Brain signal-controlled robot

brain-computer interface (BCI)

Brain-computer interface

Inside the thingQbator space, employees take turns wearing a brain-computer interface (BCI) headset to control a robot ball on the ground. The headset picked up wearers’ emotions and used these feelings to control the direction of the ball. If a user smiled, the ball would move forward—frowning meant moving backwards and clenching up in anger meant stopping the ball in its tracks.

The rolling robot ball was a prototype created by the Brainiacs team, comprised of Strategy and Innovation Leader Rahul Singh, Sourcing and Supplier Manager Hemant Deshpande, and Business Systems Manager Meenakshi Narang.

The BCI headset works through the signals the brain gives off when making happy or sad faces. These signals are then sent to a special software application created by the team to understand the data, which then powers the movement of the robot.

Brain signal-controlled robot

“For our final demo, we are building an application that lets you type messages using eye movements and facial expressions”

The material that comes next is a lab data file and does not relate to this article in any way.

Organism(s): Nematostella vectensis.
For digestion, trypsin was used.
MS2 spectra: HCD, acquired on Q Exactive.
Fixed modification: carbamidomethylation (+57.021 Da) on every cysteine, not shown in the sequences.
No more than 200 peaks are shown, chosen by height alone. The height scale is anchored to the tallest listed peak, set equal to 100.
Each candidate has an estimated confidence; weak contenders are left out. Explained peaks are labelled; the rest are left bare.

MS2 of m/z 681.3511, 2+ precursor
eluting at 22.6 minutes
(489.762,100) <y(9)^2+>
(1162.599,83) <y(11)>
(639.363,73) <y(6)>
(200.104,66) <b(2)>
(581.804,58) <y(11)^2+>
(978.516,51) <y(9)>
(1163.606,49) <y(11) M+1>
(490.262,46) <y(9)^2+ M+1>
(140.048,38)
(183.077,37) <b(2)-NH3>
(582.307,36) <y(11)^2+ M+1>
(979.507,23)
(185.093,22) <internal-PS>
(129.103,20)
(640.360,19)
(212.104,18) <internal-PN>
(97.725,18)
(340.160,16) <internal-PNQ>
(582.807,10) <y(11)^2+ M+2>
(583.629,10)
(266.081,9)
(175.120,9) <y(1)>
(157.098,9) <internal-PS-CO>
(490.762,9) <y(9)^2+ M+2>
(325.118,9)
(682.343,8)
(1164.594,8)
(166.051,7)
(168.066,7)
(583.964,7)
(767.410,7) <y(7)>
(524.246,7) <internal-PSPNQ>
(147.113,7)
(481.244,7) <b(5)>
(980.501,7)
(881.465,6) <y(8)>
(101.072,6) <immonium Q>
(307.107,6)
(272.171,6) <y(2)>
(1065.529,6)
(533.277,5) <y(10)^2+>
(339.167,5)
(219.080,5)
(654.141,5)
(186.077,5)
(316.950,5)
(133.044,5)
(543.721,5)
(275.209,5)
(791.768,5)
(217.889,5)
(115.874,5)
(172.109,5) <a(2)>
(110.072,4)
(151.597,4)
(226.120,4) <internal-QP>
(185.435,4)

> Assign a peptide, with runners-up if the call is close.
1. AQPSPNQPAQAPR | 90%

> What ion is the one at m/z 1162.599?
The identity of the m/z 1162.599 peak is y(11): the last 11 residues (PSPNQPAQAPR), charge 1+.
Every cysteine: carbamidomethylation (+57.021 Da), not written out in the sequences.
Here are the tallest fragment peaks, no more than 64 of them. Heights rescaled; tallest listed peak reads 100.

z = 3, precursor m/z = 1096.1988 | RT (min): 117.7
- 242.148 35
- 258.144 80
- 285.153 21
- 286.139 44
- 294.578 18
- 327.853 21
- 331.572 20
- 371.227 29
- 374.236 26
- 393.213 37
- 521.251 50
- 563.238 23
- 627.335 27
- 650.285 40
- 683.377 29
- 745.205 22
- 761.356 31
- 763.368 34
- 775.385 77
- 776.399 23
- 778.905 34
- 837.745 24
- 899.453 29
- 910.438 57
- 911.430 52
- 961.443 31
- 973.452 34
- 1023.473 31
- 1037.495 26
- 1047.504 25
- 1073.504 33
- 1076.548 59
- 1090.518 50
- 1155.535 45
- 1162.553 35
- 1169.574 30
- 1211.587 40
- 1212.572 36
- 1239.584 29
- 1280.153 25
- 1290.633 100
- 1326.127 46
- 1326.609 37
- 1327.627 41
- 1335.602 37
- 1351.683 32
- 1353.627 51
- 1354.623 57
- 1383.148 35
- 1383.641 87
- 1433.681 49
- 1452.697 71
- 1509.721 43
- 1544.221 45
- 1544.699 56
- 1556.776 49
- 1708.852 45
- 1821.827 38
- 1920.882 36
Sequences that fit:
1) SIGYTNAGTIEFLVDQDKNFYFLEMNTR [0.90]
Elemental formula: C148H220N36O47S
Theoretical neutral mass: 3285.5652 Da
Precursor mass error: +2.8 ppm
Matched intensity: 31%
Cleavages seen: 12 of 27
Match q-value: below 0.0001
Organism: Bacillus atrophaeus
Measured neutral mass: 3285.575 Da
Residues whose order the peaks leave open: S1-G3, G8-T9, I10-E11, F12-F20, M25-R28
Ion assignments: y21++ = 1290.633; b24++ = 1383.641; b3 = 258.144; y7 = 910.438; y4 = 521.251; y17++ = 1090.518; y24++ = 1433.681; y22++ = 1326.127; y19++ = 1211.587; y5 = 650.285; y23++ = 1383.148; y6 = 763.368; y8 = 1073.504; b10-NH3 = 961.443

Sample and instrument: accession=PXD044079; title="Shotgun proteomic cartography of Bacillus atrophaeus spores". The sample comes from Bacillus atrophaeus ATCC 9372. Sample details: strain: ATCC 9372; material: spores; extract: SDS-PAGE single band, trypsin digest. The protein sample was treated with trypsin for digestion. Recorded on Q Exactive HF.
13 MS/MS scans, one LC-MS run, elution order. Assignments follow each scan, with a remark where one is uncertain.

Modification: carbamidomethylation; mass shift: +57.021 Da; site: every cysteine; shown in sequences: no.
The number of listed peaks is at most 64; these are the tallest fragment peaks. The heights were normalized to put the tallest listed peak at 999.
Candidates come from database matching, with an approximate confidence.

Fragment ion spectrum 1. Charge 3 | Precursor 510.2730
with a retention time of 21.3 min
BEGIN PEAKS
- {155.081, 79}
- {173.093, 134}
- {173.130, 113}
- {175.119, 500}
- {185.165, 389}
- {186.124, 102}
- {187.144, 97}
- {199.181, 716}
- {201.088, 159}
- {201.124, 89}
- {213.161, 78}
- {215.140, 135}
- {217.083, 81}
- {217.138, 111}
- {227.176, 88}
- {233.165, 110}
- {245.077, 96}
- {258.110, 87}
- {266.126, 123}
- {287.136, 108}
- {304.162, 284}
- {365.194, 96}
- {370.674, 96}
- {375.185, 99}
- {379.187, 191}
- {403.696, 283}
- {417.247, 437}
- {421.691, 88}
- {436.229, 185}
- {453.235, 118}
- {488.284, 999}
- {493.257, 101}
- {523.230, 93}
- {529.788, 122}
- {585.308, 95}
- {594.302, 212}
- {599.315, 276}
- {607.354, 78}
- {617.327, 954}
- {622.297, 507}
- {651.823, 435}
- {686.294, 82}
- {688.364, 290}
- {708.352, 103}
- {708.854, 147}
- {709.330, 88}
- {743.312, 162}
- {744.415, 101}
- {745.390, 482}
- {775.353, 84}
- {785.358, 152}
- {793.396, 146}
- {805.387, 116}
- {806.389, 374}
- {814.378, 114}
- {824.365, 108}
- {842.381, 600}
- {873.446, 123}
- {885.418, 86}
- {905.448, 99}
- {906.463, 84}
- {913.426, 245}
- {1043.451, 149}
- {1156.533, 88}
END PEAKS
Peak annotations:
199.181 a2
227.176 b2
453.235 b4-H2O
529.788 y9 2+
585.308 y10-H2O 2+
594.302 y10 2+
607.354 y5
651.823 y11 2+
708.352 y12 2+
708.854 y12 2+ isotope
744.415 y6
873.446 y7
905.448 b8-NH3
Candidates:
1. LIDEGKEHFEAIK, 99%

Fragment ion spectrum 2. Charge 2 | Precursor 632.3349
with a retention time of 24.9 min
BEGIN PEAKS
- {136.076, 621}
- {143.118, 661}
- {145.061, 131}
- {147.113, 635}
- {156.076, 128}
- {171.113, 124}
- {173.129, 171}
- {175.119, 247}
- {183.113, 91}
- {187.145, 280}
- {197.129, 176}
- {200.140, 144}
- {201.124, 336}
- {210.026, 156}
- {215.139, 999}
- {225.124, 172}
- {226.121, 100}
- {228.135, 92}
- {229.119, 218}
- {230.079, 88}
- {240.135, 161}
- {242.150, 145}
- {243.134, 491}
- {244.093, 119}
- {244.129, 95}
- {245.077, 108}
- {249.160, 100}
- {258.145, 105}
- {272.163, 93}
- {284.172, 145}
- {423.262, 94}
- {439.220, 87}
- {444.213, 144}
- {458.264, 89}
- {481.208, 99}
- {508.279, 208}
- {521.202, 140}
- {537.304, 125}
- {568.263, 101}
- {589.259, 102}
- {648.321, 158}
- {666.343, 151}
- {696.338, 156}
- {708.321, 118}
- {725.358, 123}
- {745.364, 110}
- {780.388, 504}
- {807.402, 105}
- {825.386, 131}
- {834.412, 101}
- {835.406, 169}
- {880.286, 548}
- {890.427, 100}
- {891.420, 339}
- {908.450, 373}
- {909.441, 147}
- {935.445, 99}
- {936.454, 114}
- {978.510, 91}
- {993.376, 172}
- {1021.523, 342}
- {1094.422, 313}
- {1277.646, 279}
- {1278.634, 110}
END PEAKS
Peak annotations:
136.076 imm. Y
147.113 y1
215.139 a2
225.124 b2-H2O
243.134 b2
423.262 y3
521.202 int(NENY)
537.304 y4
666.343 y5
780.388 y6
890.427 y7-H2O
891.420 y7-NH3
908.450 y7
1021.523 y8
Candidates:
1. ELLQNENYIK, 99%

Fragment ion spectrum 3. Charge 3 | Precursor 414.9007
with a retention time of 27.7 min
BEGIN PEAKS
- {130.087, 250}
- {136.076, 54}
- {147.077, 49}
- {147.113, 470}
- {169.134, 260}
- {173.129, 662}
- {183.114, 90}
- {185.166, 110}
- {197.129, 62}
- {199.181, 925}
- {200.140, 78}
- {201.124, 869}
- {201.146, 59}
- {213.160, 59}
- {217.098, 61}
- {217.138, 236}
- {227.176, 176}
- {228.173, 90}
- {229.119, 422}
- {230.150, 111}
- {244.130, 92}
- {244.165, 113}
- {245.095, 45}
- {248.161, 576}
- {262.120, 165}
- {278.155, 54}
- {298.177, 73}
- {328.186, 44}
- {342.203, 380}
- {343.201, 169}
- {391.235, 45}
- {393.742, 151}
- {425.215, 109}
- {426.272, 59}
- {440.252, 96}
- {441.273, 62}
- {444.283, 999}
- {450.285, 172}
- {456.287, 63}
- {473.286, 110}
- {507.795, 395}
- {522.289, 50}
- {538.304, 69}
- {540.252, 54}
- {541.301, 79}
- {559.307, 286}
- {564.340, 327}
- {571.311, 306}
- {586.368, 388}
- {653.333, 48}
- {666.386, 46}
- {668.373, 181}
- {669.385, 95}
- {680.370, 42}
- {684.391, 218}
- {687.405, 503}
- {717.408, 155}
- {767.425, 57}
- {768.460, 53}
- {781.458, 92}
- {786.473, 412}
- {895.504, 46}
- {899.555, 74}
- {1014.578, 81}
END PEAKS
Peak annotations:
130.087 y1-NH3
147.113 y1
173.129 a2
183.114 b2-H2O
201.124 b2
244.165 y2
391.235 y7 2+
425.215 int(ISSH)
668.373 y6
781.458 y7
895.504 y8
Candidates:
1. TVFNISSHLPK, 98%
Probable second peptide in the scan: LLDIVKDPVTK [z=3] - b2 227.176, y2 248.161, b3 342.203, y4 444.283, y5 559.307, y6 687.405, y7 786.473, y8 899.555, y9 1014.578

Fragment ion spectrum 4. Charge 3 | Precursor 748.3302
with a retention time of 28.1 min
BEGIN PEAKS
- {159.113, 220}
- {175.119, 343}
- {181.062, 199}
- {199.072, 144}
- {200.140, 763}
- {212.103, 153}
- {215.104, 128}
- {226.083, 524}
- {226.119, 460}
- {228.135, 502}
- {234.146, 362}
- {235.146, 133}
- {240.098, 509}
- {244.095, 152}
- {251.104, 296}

A lot of the real innovation the Brainiacs team worked on is in the software–the tool that translates brain signals to movement in a bot. The team created and trained the algorithms to understand and interpret facial expressions like a smile or frown. They then integrated this with the bot.

“Hemant and I were thinking about how we can harness the power of the brain and use it to communicate with the Internet of Things,” said Singh, “We thought it would be neat to control a robot with just facial expression and thoughts.”

The thingQbator program allows teams like this to truly explore next-generation innovation. The name literally combines “Internet of Things” and “incubator”, and allows cohorts to use local makerspaces and its resources to innovate. thingQbator is comprised of two primary activities–community learning and prototyping cohorts. The learning aspect includes workshops, events, and speakers where attendees can network and learn about new technologies. thingQbator also requests cohorts to submit their prototype ideas in a certain space they want to explore. Cohort cycles run from ideation to prototyping to Demo Day, and repeat every six months.

Inspired by the success of the program, thingQbator is now expanding to universities in India, with the hope to accelerate IoT innovation in academic institutions. By doing this, the program encourages students to become entrepreneurs.

Comments are closed.